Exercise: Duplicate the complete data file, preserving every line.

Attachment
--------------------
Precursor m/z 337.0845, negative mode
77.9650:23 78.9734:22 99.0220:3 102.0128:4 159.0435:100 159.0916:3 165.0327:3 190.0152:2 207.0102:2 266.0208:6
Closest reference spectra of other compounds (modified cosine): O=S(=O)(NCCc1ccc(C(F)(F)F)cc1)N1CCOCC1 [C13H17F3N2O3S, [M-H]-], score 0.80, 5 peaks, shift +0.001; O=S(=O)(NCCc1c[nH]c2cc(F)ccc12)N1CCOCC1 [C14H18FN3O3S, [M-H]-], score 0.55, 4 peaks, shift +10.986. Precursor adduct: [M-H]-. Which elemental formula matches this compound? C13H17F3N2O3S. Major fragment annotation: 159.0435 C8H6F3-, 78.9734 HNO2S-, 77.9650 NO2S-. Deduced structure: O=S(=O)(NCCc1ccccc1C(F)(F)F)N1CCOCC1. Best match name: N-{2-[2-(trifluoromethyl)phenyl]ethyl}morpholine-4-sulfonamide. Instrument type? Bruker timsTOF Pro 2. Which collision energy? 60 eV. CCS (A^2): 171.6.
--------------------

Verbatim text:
Precursor m/z 337.0845, negative mode
77.9650:23 78.9734:22 99.0220:3 102.0128:4 159.0435:100 159.0916:3 165.0327:3 190.0152:2 207.0102:2 266.0208:6
Closest reference spectra of other compounds (modified cosine): O=S(=O)(NCCc1ccc(C(F)(F)F)cc1)N1CCOCC1 [C13H17F3N2O3S, [M-H]-], score 0.80, 5 peaks, shift +0.001; O=S(=O)(NCCc1c[nH]c2cc(F)ccc12)N1CCOCC1 [C14H18FN3O3S, [M-H]-], score 0.55, 4 peaks, shift +10.986. Precursor adduct: [M-H]-. Which elemental formula matches this compound? C13H17F3N2O3S. Major fragment annotation: 159.0435 C8H6F3-, 78.9734 HNO2S-, 77.9650 NO2S-. Deduced structure: O=S(=O)(NCCc1ccccc1C(F)(F)F)N1CCOCC1. Best match name: N-{2-[2-(trifluoromethyl)phenyl]ethyl}morpholine-4-sulfonamide. Instrument type? Bruker timsTOF Pro 2. Which collision energy? 60 eV. CCS (A^2): 171.6.